When we traveled (October – December 2016) we paid following (per person):
- Makassar to Bau-Bau – 160.000Rp – 14 hours
- Bau-Bau to Kei islands (Tual) – 380.000Rp – 48 hours
- Kei islands to Banda islands – 110.000Rp – 12 hours
- Banda islands to Bau-Bau – 310.000Rp – 36 hours
The longer distance you travel the cheaper price per kilometer you will reach.
Tickets for travelink by Pelni can be bought at any Pelni office, but also from local tourist agents with small additional fee. We heard rumours that Pelni is launching online ticketing system, but considering how bad is their current website, we don’t give it much chance in near future. The website is still good enough to check the schedule for following month.
The schedule is announced always for following month only, so any planning more into the future is never certain. The schedule usually doesn’t change though, so you might get rough image of dates and frequency of ships there. Just don’t rely on it too much, the ship sometimes might go docking to be fixed or maintained and the schedule will change.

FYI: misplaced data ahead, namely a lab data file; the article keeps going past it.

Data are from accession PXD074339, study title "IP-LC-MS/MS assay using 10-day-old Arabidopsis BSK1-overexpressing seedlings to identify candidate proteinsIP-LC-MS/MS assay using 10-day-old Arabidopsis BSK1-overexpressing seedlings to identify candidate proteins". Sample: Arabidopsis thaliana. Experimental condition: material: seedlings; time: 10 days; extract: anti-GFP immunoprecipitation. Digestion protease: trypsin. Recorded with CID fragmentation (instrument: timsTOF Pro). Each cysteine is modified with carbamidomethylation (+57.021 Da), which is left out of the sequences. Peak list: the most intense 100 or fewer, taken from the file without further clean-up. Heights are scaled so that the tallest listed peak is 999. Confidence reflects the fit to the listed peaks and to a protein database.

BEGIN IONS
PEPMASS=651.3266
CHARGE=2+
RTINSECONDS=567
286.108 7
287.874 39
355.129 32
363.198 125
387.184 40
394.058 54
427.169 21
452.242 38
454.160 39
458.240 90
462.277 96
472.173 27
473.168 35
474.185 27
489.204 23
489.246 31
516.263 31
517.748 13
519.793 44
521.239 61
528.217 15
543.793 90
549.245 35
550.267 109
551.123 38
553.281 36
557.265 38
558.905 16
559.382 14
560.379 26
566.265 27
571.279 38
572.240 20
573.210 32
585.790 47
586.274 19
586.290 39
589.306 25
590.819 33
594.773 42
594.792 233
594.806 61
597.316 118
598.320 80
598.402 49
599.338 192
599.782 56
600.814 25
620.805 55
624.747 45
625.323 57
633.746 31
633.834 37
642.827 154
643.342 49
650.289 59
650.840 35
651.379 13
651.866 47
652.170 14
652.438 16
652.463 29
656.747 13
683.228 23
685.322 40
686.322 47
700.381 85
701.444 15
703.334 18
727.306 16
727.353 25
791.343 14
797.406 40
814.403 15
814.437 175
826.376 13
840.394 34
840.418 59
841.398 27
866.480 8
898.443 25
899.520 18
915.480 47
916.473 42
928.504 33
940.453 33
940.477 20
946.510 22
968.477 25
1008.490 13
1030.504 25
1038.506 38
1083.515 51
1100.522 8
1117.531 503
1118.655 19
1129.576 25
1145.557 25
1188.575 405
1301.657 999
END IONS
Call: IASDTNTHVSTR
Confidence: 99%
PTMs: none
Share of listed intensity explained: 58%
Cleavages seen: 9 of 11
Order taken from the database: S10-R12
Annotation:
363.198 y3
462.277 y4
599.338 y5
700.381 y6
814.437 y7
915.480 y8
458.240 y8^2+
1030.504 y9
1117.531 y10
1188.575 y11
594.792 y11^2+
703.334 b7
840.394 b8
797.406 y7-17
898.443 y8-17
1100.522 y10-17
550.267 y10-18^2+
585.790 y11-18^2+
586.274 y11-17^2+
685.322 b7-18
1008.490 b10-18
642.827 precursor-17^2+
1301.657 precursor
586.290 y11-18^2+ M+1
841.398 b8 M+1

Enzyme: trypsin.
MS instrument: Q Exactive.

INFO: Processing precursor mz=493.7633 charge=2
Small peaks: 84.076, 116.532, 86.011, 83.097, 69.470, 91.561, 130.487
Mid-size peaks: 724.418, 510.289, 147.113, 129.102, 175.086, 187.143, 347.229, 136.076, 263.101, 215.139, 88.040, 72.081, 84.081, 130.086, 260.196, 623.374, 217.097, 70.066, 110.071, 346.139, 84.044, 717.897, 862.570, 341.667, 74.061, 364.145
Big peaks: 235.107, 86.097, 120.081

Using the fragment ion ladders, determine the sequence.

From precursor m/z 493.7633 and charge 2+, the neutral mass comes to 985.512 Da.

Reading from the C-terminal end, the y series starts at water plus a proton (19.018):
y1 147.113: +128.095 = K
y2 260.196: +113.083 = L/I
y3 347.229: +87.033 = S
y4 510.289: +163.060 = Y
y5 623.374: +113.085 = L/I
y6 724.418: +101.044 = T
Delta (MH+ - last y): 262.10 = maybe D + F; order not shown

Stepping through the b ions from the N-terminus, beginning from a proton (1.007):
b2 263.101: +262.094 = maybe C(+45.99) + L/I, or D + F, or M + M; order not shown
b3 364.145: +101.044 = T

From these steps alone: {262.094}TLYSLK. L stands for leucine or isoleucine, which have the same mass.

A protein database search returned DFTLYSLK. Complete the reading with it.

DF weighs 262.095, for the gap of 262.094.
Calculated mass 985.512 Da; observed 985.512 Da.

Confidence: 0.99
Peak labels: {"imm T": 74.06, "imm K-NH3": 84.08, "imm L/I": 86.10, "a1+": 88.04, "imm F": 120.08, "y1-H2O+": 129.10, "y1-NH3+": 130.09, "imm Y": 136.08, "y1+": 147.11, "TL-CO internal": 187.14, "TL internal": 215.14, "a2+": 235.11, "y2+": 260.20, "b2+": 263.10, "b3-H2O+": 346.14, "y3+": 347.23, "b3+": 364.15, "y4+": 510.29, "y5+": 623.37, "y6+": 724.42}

The best way is to come to Pelni office as soon as you can (tickets might be sold out already few days before the journey, so don’t leave it for the last day) check the schedule board there and buy tickets.
If you buy the ticket and later want to return it or exchange for any reason, you will lose 50% of the ticket price. Don’t ask why, but we had to do it twice.
We hope we didn’t discourage you from travelling by Pelni ships. Despite the hygienic issues, it is great way how to understand and socialize with Indonesian people while reaching distant parts of Indonesia for little money – especially Banda islands and Kei islands, All in all we enjoyed our time there (as much as it is possible) and are happy we did it. Because this is part of real Indonesia.